After a long period of industry pressure, the Treasury and the Financial Conduct Authority (“FCA”) have announced that a new type of authorised fund designed exclusively for charity clients will be made available.


For many years, a popular form of investment vehicle for charities have been common investment funds. There are currently 45 existing common investment funds with total assets under management of some £13bn. The principal common investment funds are managed by large institutional charity fund managers.

Common investment funds which are charities in their own right are regulated by the Charity Commission. Although the model schemes under which common investment funds are established reflect some of the operating features of funds authorised by the FCA, they are not authorised or regulated by the FCA.

In recent years the Charity Commission has expressed the view that common investment funds (many of which have substantial assets under management) would be more appropriately regulated by the FCA.

The FCA is responsible for authorising and regulating investment funds promoted to the retail market.

FCA authorised funds are subject to detailed governance and operational procedures set out principally in the FCA’s Collective Investment Scheme Sourcebook.

There are a number of different types of FCA authorised fund, principally UCITS schemes which can be promoted under passporting rights across the EU; and non UCITS retail schemes which in general terms are promoted only to UK retail clients.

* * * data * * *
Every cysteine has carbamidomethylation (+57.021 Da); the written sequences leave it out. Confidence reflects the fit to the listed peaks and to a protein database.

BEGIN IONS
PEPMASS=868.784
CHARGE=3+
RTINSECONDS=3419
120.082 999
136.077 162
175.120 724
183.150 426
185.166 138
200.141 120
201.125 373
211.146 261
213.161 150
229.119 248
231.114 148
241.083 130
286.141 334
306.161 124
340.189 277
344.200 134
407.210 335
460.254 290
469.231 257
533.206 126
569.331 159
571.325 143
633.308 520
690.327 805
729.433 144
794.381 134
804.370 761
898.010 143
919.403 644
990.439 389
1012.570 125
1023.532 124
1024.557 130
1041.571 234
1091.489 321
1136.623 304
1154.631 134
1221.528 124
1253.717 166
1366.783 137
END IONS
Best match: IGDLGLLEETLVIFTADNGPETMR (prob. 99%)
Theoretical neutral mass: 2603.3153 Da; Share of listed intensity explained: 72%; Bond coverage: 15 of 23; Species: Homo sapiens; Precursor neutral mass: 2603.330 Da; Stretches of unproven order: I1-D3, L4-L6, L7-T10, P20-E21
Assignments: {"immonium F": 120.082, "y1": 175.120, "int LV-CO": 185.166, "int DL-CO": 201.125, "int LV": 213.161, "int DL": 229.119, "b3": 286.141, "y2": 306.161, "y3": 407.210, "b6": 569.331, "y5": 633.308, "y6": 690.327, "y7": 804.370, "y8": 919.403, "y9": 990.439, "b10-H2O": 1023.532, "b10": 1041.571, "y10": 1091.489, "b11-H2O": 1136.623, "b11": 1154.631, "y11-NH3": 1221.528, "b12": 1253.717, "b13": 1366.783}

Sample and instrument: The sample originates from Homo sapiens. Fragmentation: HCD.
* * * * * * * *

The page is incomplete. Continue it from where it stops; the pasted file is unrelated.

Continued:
Under the proposals there will be a new variant of FCA authorised funds – Charity Authorised Investment Funds (“CAIFs”). The new CAIFs will be charities in their own right but unlike common investment funds will be subject to the full rigour of FCA regulation (with some modifications). The Charity Commission will retain a low level supervisory role regulating CAIFs to the extent that they raise issues of charity law.

CAIFs will therefore benefit from the status of the fund as a charity (with the tax reliefs available) but be subject to FCA regulation. Only charities will be able to invest in CAIFs.

One advantage of a CAIF as opposed to a common investment fund is that CAIFs will not be charged VAT on investment management fees.

The FCA is considering rule modifications to allow income smoothing (not currently available to FCA authorised funds which normally distribute all income periodically) and also to allow for advisory boards representing the interests of unit holders.


The Charity Commission has indicated that they will not establish any new common investment funds unless there is a compelling reason to do so.

Existing common investment funds may convert into CAIFs and many may do so to benefit from the exemption on VAT levied on management fees. Others may remain as they are.

As an investment structure for charities, common investment funds are likely to fade away over time.